It is fair to say that, on an individual level, the majority of teachers do their best to introduce as much creativity as they can to their daily lessons; but they are up against a system that is, at this current time, discouraging rather than encouraging that angle of education.
We recently ran an article on the Sci-fi sub genre of Steampunk. But perhaps better known is that of Cyberpunk. Except… again, what exactly is it?
The Oxford English Dictionary defines Cyberpunk as “a genre of science fiction set in a lawless subculture of an oppressive society dominated by computer technology”. Resonant with dark overtones, Cyberpunk is a sub-genre of science fiction that rings thick with intrigue, virtual reality, gritty crime, drugs, vice, and underground heroes. These heroes are usually viewed as felons by the authorities, who rule over the world which they inhabit; a world dominated by powerful corporations and private security forces. Cyberpunk stories, whether they are told in books or film, detail dark political corruption and social upheaval. Unlike Steampunk, which is more easily classified as a sub-genre of science-fiction based in a steam technology driven world of pseudo-Victoriana, Cyberpunk is hard to categorise. Consequently, there is some debate over what can and can’t be included in this subsection of literature and film. However, perhaps looking at the words ‘cyber’ and ‘punk’ in isolation can help.
Cyber is a reference to technology. We are familiar with the Cybermen in Doctor Who, for example, with their cybernetic enhancements to the body; and of course, cyberspace. The phrase cyberspace was first used by the writer William Gibson, popularly known as the father of cyberpunk literature. The term cyberpunk itself, however, can be traced to the short story Cyberpunk by Bruce Bethke, published in 1983. Punk, however, is a cultural and attitudinal reference to people who are frequently antiheroes, outcasts, criminals, visionaries, dissenters, and misfits. This makes them the perfect protagonists for cyberpunk, who tend to be similarly subversive in nature. Gibson’s Neuromancer (1984), part of his Sprawl Trilogy, is considered one of the first cyberpunk novels and a prime example of the genre, yet there is work like Bethke’s that came before him. And its back catalogue has continued to grow ever since, with such titles as The Diamond Age (1995)by Neal Stephenson and Halting State (2007) by Charles Stross.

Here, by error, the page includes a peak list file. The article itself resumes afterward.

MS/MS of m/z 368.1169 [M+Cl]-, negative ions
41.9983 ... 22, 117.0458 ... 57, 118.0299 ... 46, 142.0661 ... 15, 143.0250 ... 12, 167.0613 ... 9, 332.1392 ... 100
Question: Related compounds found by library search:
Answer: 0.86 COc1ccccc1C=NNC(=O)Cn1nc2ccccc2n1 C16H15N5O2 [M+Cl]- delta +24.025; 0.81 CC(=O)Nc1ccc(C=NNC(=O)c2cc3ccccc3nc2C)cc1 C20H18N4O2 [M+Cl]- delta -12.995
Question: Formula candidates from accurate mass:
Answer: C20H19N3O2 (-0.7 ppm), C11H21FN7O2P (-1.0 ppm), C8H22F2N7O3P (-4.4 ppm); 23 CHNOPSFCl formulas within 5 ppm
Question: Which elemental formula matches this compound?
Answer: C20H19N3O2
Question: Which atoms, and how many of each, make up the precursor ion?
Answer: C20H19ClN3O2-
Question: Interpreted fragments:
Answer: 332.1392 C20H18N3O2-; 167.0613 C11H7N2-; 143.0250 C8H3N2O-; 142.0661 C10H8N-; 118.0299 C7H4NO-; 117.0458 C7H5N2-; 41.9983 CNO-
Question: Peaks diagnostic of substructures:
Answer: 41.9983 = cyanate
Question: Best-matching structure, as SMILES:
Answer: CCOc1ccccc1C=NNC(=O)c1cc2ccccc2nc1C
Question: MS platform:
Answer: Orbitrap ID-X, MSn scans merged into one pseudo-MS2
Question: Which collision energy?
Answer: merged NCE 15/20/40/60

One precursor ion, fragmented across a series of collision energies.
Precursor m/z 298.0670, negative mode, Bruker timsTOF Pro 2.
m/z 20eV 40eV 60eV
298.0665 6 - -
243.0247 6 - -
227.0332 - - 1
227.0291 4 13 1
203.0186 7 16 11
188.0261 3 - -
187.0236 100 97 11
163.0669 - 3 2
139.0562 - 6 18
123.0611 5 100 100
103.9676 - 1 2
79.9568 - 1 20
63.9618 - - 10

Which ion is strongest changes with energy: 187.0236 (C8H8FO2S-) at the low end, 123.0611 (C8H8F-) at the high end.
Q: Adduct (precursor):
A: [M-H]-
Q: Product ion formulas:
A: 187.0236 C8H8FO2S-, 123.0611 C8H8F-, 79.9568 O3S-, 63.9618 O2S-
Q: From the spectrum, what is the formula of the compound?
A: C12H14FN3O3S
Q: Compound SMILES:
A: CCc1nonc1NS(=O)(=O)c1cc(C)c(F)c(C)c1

Apart from Gibson, the author best associated with Cyberpunk culture is Philip K. Dick. He wrote 44 novels and over 140 short stories, including The Man in the High Castle, Minority Report, and The Little Black Box. However, it has been argued that his work translated as cyberpunk via the medium of film far more convincingly than it did as literature. Perhaps most famous example associated with him, and with Cyberpunk culture as a whole, is Blade Runner. This 1982 film was directed by Ridley Scott and starred Harrison Ford. Although the film was written by Hampton Fancher and David Peoples, it was an adaptation of his 1968 novel Do Androids Dream of Electric Sheep?.
In Blade Runner’s footsteps came The Matrix trilogy, Tron, Inception and more, including William Gibson’s Johnny Mnemonic. These films, which helped move cyberpunk culture into the mainstream (the latter aside), involved dystopian futures, particularly where humans could store cybernetic information in their own minds.
Cyberpunk can mean different things to different people. Sometimes it is dark and brooding with advanced technology, sometimes it’s political and full of antiheroes fighting a political system with the aid of, or against, enhanced technological beings and advancements. However you see cyberpunk, as genre site Neon Dystopia (https://www.neondystopia.com/what-is-cyberpunk/) says, “There are cyberpunk movies, television programmes, comics, music, and art everywhere. All you have to do is look. Cyberpunk has influenced fashion, architecture, and philosophy. Cyberpunk has become much more than what it was when it began. And it will continue to evolve and become more relevant as we move further from the Cyberpunk Now into the Cyberpunk Future.”
The phenomenon of Steampunk is becoming increasingly popular in both literature and fashion. But just what is steampunk?